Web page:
Role of Management in an Iterative and Agile Software Development Environment

[article]
Summary:
This article discusses the role of management within iterative and agile software development and project management. The author shares his personal experience as a software engineer who started out in the traditional way of software development, and along the way discovered a much better way—iterative and agile software development and iterative and agile project management.

Compared to traditional development approaches, within iterative and agile software development, manager needs to play a different role. I am sharing my personal experience as a software engineer who started out in the traditional way of software development, and along the way discovered a much better way—iterative and agile software development and iterative and agile project management.

I will describe what it is like to infuse this philosophy, in hopes that anyone attempting to change the culture of an existing organization towards iterative and agile software development and iterative and agile project management, can benefit from my experience and observations. In particular, I intend to focus on the role of management in an iterative and agile environment.

In 1980, I took my hot-off-the-press BSCS diploma and went to work for McDonald Douglas, now Boeing, in their Information Technology (IT) department. My career in the software development industry progressed as I worked my way through as Programmer, Programmer Analyst, Systems Analyst, Data Base Administrator, Business Analyst, Project Manager and Development Manager. During my 20 + year's experience, I became acutely aware that our industry was in trouble. We were stuck doing things the same old way or always looking for a "silver bullet" that would miraculously solve all our problems, and that way was not getting the job done. We couldn't respond to the changing market. Worst of all, the people working in IT couldn't make things better, even though they had plenty of good ideas, because they were bogged down by the rigid, traditional structures.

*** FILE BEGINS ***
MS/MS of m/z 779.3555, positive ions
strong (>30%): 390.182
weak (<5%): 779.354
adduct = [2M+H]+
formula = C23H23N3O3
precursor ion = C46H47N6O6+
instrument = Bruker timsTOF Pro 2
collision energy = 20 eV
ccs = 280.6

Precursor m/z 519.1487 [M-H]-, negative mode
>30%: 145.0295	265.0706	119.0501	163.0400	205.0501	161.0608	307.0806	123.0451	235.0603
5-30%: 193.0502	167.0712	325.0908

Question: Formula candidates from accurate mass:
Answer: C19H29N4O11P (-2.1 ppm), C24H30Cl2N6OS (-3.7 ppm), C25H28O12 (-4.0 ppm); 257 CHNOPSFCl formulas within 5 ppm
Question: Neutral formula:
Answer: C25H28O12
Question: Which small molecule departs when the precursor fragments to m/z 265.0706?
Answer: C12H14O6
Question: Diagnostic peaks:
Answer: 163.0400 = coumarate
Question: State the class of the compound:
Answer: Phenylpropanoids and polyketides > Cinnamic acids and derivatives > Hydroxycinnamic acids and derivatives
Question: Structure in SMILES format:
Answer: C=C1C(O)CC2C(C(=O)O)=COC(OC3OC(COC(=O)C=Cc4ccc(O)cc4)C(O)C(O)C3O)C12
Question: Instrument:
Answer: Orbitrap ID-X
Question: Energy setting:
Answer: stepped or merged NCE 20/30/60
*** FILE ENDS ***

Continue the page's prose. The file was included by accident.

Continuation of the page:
So I went on a journey in pursuit of better means to harness the energy and talents of good software developers, looking specifically for ways to enable them to perform up to their potential and as a result of their efforts deliver commercial or operational value. What I discovered is iterative and agile software development and iterative and agile project management and became a practitioner.

In my opinion, the key to the successful implementation of iterative and agile software development and iterative and agile project management is the total commitment on the part of everyone to make it work. By that I mean, all levels of the organization, from team members to the senior managers. They all have to be aware of the fundamentals of an iterative and agile approach and have to make their best efforts to practice and improve them day-by-day. The key is working smart by applying Simple Means to Accomplish the Right Things (SMART TM). I'll come back to this point later.

One of the fundamental elements of working smart is that everyone must be fully committed to the "customer-first" philosophy. Typically, organizations envision the customer only in terms of the person who purchases the final product at the end of the process. An iterative and agile approach has a different view.

Essentially, each succeeding process or workstation or end-user or department is the customer. One needs to work very hard to ensure that all team members and all departments realize their dual role: they are at once the customers of the previous work and the suppliers to the next endeavor downstream.

For this concept to flourish there must be no artificial barriers walling off one area from another or one department from another. Rather, the entire organization shares problems and must work together to ensure that a solution is found. Therefore, it is critical for the successful implementation of an iterative and agile approach that all managers support this idea and aggressively seek to solve problems, even if they are not directly within their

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